Criminalization of Love

Criminalization of Love 

- Dikshya Koirala

On 21st March 2023, Uganda’s parliament passed a law that criminalizes homosexual activities. The internet was outraged and there was widespread condemnation from human rights activists and organizations across the world. The United Nations termed the bill “The worst of its kind and even asked the parliament to reconsider. 

This law in question imposes outrageous penalties ranging from life imprisonment for gay sex and death for cases of “aggravated” homosexuality. Queer people around the world shared how the law made them feel unsafe in their own homes and expressed sympathy for LGBTIQA+ communities living in Uganda. 

The law was introduced to protect “Cultural sentiments” and to stop “Westernization” in Uganda. The lawmakers stated that Western countries are brainwashing people to follow their own cultural agendas. What they fail to see is that it is in clear violation of people’s right to freedom of expression, association, and sexual orientation.  

Sadly, Uganda is not only the country that has imposed severe anti-gay bills. Laws that criminalize homosexuality are present in almost one-third of countries worldwide. This means that being Queer is illegal in 64 UN member States, with legal sanctions against same-sex conduct varying in scope and application. 

In some countries, only specific sexual acts are punished, while in others the laws are more general, often vague, and open interpretations. This “Gray Area” in the law acts as a loophole against gay people and is used by prosecutors to depict their hatred against queer individuals. The consequences can be severe, ranging from fines to life imprisonment and even the death penalty. 

In several countries around the world, including Brunei, Iran, Mauritania, Nigeria, Sudan, Saudi Arabia, and Yemen, simply being gay is punishable by death. Even in five other countries, there is no legal certainty, and the death penalty stays a possibility. Afghanistan, Pakistan, Qatar, Somalia, and the United Arab Emirates are among the countries that have a "Gray Area" in their laws, which is alarming and goes against fundamental human rights, including the right to life, liberty, and equality.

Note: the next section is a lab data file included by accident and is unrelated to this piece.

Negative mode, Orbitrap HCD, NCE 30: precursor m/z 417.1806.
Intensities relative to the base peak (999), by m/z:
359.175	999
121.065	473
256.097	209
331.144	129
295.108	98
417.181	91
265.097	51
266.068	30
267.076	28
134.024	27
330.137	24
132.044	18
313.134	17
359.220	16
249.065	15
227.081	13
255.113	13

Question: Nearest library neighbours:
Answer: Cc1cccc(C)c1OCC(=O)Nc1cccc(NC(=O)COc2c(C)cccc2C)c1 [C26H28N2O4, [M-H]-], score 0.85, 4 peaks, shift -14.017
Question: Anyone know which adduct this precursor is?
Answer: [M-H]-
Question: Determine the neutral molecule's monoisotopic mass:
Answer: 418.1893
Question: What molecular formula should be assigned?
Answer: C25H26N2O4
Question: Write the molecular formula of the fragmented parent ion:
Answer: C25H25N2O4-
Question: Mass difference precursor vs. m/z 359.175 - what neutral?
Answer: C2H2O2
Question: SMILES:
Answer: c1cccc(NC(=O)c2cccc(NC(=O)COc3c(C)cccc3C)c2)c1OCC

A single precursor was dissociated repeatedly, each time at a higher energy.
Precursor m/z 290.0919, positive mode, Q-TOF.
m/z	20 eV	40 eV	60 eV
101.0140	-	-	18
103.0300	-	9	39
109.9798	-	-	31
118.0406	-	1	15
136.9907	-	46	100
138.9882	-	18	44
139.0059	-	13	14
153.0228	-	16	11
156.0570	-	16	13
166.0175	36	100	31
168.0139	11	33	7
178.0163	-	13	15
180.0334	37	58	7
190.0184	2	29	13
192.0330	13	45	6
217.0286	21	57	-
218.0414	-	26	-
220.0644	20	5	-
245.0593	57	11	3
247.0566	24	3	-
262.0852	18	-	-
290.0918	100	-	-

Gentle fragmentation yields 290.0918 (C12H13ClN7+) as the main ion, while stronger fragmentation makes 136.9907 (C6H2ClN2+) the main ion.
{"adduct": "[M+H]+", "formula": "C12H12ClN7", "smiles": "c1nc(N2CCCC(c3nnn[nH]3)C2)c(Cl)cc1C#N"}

Law enforcement agencies in some countries aggressively pursue and prosecute individuals suspected of being a transgender and gay person. This modern form of a “Witch Hunt occurs in many parts of the world, with many cases unheard of because law enforcement actively hides them from the public. 

In addition to criminalizing homosexuality, some countries also have laws that explicitly forbid the expression of transgender identities. For instance: Brunei, Oman, and Kuwait have national laws that criminalize “posing as” or “imitating” a person of a different sex.  

Police in Saudi Arabia are renowned for routinely arresting people based on their gender expression, even though there is no codified law in their country. Malaysia criminalizes “posing” as a “different sex” under Sharia law, despite its absence in federal law. Nigeria also criminalizes transgender and gender non-conforming people in its northern states under Sharia.  

In other countries, the laws may not be enforced, but they still have severe consequences for LGBTQ+ people, including discrimination and limited access to employment, health services, and police protection. 

Let’s not forget that even in countries where being Queer is legal, the fear of persecution is still present. Discrimination is alive and well, and we must do our part in creating a safe and inclusive world for everyone. It is time to stand up for what is right and fight for a future where everyone can live freely and authentically, without fear of persecution or discrimination.